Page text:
Smart MySQL backup

I’m currently sysadmin for a bunch of dedicated servers, mainly running LAMP stacks. One the main issues with running a dedicated server is backups (the other being security). Remote filesystem backup can be easily performed with ribs (or any other rsync-based backup tool). ribs only copies changed files and creates hard-link snapshots to make each backup appear as a full backup. The main problem with rsync&hard-link based backup is MySQL.

It’s not wise to directly backup MySQL files; MyIsam files can be backed-up individually but their restore is not always guaranteed. Shared InnoDb tablespaces are very large and are modified each time you look at them. Single-table InnoDb tablespaces (with innodb_fle_per_table in my.cnf) are cumbersome to restore. On top of all that, data can be in a non-consistent state, so the copied file is corrupted (and useless).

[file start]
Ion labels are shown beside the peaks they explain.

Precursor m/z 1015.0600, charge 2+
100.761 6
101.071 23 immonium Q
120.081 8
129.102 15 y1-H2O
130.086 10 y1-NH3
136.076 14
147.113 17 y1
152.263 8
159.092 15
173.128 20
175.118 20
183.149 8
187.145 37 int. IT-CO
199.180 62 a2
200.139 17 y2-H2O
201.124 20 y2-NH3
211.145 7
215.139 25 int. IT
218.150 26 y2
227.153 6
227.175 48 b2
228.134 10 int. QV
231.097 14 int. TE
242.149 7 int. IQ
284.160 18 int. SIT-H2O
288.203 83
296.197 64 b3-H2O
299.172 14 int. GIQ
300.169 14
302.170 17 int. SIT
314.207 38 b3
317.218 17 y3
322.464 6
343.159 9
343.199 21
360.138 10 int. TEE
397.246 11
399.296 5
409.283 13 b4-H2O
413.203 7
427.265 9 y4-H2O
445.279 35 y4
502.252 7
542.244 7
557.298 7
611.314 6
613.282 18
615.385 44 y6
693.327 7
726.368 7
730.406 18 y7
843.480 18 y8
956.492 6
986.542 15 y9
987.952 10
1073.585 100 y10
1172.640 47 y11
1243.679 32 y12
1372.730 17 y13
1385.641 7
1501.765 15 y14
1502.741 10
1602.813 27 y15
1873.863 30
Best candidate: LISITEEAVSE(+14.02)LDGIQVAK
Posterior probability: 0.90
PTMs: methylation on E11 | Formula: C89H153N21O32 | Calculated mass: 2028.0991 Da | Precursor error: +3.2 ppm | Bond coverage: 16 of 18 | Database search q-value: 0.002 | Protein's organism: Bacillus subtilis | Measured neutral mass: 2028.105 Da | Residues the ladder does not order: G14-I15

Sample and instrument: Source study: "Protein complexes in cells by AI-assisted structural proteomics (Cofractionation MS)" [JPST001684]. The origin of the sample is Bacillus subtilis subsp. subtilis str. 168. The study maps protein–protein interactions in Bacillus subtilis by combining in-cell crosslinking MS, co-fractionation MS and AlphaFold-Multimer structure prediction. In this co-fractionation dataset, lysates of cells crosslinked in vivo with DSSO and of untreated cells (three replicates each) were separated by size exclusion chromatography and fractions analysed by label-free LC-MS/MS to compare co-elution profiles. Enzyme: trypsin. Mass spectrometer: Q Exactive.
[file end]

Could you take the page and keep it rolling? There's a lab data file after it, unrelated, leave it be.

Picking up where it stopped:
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Running Phing from NetBeans

I use NetBeans to write PHP code. One of my biggest concern was the inability to launch external shell scripts without leaving NB. I came up with a hack a few months ago, but it was a HACK… up until yesterday.

I discovered Command-shortcuts, an awesome NB plugin. It lets you launch any external command from NB. It also lets you pass a #{file} argument, so the command can operate on the file at hand.

The only problem was the inability to launch a command and pass it the base directory of the project. Command-shortcuts has a #{mainproject} parameter, but you need to define the project you are working on as a main project in NetBeans (seems like you need to do it every time you open the project – a sure way to waste time finding why it doesn’t work).